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Chittaway Bay's Jason Mortimer made a career change through a traineeship in disability support work and now loves his work.
10 September 2021
A collaboration between TAFE NSW and a Central Coast disability care provider will provide 20 jobseekers with an opportunity to start a career in one of the nation’s fastest growing sectors, disability support.
The NDIS National Workforce Plan estimates the sector will require an additional 83,000 workers by 2024. This growth is being driven by a rapid expansion in the number of NDIS participants and more older Australians and veterans requiring care and support.
TAFE NSW and Trilogy Disability Services are inviting expressions of interest for an initial six-week paid employment and study program which will lead to ongoing traineeships at Trilogy and a qualification in a Certificate III in Allied Health.
Trilogy’s Training & Education Coordinator Petrina Heinze said the employment program will help connect jobseekers with a rewarding career where they can make a difference in people’s lives.
“The collaboration between Trilogy and TAFE NSW means students will complete a paid work placement while they study an Introduction to Disability Work,” Ms Heinze said.
“This will be followed by a longer-term traineeship and a formal qualification in a Certificate III in Allied Health.”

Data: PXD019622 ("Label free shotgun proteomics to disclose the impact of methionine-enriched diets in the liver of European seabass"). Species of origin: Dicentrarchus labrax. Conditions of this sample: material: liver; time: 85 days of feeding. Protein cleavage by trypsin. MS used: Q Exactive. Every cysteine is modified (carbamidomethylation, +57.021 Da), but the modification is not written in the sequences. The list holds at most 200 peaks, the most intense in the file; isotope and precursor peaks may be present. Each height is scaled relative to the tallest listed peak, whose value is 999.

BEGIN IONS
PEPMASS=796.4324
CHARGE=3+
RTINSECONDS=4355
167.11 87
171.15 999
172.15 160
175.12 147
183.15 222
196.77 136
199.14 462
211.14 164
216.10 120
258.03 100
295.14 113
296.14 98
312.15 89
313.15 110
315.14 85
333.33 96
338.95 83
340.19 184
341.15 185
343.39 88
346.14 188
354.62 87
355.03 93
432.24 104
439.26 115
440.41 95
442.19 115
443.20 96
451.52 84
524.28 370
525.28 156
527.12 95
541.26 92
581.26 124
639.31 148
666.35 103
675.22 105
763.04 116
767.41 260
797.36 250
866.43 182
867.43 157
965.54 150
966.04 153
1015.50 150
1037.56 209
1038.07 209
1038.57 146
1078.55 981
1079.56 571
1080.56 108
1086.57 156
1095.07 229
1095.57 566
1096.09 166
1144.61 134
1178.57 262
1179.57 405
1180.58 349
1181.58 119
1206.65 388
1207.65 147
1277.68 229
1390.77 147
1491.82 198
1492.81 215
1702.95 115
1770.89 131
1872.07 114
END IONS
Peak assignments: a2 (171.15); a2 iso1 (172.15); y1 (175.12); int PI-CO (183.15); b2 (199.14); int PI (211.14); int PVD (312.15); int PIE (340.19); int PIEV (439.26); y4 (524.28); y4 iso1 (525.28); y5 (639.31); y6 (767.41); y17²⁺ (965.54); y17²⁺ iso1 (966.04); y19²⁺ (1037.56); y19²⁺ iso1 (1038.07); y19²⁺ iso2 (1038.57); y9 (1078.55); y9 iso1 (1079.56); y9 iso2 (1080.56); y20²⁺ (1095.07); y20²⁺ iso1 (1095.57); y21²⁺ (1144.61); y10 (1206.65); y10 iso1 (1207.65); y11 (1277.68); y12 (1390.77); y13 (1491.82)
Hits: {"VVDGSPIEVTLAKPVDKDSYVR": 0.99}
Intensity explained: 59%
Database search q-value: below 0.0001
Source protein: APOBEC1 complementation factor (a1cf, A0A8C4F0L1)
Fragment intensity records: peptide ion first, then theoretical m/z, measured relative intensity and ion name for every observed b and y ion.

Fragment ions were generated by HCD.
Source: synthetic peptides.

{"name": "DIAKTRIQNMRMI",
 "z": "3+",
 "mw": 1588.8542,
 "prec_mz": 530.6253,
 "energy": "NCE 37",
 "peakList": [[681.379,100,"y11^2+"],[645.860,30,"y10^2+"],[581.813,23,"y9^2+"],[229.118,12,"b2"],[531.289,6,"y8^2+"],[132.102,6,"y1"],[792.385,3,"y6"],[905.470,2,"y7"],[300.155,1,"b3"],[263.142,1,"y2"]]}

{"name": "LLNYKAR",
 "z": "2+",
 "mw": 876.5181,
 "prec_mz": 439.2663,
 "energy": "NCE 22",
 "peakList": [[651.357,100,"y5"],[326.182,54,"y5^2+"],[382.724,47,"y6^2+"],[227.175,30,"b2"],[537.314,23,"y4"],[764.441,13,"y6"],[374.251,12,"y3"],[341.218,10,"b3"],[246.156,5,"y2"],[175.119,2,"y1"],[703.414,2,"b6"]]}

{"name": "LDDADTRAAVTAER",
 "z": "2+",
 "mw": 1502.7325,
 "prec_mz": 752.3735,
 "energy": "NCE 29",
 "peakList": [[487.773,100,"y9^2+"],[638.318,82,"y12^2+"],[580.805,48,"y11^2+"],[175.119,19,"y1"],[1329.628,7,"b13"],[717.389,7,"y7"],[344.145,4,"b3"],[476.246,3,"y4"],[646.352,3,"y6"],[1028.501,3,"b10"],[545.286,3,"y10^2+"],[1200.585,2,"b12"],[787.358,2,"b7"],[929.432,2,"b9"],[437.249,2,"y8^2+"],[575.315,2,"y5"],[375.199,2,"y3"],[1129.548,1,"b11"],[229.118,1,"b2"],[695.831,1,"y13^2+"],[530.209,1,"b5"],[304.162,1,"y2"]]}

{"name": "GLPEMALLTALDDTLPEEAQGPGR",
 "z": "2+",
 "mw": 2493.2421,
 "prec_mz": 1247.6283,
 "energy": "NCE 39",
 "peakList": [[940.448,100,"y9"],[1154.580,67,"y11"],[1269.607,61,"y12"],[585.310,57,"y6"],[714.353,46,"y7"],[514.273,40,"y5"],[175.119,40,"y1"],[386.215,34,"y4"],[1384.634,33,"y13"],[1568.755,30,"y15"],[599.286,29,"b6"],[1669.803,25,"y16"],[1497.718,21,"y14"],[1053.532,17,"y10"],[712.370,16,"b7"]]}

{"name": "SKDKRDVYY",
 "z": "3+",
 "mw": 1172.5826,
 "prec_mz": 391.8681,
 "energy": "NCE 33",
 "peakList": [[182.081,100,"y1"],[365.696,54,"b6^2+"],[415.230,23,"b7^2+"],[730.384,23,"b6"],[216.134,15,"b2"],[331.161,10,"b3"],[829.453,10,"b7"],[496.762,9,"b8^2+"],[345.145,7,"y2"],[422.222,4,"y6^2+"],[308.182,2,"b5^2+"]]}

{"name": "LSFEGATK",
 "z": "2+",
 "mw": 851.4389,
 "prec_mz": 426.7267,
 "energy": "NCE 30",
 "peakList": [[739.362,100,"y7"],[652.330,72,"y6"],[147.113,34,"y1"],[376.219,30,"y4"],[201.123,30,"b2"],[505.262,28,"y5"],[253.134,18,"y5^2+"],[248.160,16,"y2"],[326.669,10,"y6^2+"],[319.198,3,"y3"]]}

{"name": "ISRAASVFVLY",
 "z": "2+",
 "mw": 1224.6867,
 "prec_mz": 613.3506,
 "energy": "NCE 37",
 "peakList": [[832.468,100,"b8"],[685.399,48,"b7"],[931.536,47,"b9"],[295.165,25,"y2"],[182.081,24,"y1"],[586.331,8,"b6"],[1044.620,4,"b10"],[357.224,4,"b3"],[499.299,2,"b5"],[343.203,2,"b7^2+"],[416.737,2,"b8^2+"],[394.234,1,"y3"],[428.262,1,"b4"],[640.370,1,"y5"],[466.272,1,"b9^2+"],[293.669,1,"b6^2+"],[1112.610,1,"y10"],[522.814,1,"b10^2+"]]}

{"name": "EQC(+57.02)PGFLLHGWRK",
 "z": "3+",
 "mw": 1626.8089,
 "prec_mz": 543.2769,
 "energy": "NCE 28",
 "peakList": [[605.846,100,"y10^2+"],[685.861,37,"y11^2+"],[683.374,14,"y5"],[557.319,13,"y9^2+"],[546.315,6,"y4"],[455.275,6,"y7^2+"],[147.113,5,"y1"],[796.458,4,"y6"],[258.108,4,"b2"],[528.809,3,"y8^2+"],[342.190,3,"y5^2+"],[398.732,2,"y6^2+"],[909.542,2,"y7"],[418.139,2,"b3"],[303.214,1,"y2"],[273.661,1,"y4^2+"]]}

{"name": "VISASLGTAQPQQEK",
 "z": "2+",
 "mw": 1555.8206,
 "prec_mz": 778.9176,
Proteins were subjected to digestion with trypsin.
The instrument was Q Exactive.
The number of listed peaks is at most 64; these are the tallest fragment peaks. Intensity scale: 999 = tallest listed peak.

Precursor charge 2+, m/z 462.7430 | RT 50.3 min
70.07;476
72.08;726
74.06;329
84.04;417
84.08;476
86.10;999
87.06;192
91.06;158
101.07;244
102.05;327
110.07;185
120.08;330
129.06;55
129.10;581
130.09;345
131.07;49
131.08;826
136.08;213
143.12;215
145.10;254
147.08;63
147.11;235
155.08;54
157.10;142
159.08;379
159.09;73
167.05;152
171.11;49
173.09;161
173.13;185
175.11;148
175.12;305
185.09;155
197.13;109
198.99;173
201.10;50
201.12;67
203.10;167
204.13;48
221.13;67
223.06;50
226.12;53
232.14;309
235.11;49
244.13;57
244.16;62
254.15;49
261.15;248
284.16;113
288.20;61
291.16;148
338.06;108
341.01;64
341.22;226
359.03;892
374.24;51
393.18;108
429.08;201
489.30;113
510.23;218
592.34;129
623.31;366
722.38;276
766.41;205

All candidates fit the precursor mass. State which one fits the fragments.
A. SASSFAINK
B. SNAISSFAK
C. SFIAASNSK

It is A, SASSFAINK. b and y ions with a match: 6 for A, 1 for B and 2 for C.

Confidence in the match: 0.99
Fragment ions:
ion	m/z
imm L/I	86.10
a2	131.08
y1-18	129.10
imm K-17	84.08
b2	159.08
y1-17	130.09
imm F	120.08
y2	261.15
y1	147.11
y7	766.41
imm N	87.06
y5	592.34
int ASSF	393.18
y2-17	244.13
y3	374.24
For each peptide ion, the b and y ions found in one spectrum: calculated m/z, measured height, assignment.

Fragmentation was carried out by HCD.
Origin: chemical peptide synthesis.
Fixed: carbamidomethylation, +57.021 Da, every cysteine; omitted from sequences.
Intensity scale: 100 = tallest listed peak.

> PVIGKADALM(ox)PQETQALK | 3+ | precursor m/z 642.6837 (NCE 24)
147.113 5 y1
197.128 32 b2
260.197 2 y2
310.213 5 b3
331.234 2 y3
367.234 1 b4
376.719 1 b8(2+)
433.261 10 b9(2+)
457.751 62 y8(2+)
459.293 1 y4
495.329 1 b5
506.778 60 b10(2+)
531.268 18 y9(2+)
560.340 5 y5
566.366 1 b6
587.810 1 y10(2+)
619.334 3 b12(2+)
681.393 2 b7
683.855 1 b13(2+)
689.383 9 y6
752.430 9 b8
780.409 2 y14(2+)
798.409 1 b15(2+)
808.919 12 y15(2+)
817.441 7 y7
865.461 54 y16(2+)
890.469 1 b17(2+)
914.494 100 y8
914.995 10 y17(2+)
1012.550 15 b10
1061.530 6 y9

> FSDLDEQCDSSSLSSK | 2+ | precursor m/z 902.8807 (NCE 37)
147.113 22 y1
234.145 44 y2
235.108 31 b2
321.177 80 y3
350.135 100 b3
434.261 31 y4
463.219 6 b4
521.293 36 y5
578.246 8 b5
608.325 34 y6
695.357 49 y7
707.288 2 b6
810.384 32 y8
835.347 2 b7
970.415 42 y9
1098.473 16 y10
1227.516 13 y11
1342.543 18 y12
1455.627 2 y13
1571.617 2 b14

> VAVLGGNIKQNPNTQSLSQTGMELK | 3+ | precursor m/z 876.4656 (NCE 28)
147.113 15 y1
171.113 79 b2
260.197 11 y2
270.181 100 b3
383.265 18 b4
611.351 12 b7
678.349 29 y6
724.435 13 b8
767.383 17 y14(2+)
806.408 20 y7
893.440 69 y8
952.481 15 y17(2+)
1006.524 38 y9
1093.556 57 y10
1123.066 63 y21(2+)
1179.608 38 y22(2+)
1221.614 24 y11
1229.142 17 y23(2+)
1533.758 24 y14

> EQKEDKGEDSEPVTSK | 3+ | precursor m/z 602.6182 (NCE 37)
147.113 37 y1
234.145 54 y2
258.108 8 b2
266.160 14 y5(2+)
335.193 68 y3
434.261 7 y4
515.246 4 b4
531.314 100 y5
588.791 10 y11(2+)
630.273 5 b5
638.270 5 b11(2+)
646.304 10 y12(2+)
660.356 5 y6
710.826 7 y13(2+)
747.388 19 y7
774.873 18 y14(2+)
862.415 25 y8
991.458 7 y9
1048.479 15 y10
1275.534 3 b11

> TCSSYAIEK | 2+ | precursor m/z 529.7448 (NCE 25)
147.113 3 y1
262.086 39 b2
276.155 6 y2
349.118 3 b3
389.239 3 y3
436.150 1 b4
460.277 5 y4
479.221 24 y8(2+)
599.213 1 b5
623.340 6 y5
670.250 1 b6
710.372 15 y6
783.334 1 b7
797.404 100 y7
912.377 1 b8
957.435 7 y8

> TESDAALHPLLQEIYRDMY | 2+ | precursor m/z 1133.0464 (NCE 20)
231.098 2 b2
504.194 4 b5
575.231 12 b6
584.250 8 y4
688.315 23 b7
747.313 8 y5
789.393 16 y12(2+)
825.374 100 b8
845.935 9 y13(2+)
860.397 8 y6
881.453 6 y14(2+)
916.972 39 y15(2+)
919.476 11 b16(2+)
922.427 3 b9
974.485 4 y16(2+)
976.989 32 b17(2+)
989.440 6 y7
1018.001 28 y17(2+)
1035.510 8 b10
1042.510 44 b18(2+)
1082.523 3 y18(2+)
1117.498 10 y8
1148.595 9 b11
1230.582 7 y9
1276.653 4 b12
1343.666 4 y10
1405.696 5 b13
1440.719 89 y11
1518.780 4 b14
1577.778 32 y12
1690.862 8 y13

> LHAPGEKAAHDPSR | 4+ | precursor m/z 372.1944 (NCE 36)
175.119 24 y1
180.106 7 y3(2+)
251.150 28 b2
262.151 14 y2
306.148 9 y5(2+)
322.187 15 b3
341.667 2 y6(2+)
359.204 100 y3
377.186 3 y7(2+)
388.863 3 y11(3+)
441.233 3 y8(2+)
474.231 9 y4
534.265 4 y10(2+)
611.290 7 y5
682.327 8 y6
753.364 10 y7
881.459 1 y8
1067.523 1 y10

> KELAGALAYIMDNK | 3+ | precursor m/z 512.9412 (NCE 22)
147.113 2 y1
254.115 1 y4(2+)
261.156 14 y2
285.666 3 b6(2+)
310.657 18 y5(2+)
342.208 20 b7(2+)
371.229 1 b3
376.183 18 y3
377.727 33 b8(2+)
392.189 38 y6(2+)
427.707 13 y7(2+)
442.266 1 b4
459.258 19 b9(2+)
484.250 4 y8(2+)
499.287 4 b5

Trilogy Disability Services assists participants requiring a broad range of support, including complex medical conditions, behaviour, trauma and mental health support.
The trainees will be working with people in a range of capacities, ranging from personal and domestic care to leading out in recreational activities or taking clients to medical appointments.
“As well as providing immediate assistance, disability support work helps our clients lead as independent lives as possible in supported accommodation,” Ms Heinze said.
Chittaway Bay’s Jason Mortimer and Hamlyn Terrace’s Chavaan “Chevy” Hine are now team leaders at Trilogy after starting traineeships two years ago. Both have now completed a Certificate III in Individual Support and will soon graduate with a Certificate IV in Allied Health Assistance.
A former print machinist, Jason, 51, was drawn to disability support work after helping care for his ageing grandparents.
“I love my work - before I began this job, I didn’t believe that was possible,” Jason said.
Chevy, 28, finds her work inspiring as she helps clients achieve new skills and levels of independence.
“I would encourage anyone who is interested in this opportunity to give it a go,” she said.
“If you go into it with an open mind and are willing to learn, you will really enjoy the work.”
Applications for the Trilogy Introduction to Disability Work employment program close on 17 September. For more information, contact Richelle Saunders on 4348 2237.
To learn more about other courses leading to careers in the healthcare sector, visit www.tafe.nsw.edu or call 13 16 01.
Media contact: Jenny Tinworth, TAFE NSW Communications Specialist, mobile 0411 443 555.